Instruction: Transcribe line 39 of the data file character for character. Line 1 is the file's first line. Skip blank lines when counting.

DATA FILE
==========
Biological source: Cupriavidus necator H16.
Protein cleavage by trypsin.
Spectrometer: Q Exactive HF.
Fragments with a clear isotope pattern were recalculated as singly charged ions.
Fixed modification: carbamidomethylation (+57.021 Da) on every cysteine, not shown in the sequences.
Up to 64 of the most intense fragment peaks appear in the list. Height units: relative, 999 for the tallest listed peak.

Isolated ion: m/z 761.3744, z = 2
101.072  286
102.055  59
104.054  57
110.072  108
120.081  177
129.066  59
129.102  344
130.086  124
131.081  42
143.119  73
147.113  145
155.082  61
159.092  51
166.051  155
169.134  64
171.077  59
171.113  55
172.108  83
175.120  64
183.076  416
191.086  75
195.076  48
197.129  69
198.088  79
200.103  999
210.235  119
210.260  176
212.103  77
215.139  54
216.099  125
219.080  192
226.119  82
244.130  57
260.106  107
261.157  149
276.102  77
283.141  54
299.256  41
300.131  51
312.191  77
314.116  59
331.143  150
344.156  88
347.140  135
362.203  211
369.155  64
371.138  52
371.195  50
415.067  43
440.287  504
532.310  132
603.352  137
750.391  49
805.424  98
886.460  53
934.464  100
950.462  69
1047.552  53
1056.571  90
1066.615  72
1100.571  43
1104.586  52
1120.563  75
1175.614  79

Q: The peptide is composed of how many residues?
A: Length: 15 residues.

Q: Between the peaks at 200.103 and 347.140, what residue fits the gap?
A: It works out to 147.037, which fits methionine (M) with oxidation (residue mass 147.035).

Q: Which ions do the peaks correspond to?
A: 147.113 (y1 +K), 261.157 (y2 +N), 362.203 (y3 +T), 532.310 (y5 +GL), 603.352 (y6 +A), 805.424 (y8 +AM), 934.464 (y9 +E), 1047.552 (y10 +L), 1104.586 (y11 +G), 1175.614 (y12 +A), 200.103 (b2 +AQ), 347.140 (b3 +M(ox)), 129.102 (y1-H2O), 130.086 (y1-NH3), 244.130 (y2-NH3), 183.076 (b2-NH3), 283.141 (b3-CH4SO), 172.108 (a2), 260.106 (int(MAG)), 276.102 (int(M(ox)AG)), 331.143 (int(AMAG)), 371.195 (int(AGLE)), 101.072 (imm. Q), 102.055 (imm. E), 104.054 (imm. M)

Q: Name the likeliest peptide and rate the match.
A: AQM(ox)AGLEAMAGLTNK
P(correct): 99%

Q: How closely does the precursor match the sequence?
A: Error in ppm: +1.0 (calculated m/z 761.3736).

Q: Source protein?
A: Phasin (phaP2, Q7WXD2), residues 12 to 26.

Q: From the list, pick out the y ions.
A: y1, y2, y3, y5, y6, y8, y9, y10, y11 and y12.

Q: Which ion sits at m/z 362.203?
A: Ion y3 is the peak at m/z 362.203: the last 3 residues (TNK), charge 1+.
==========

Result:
226.119  82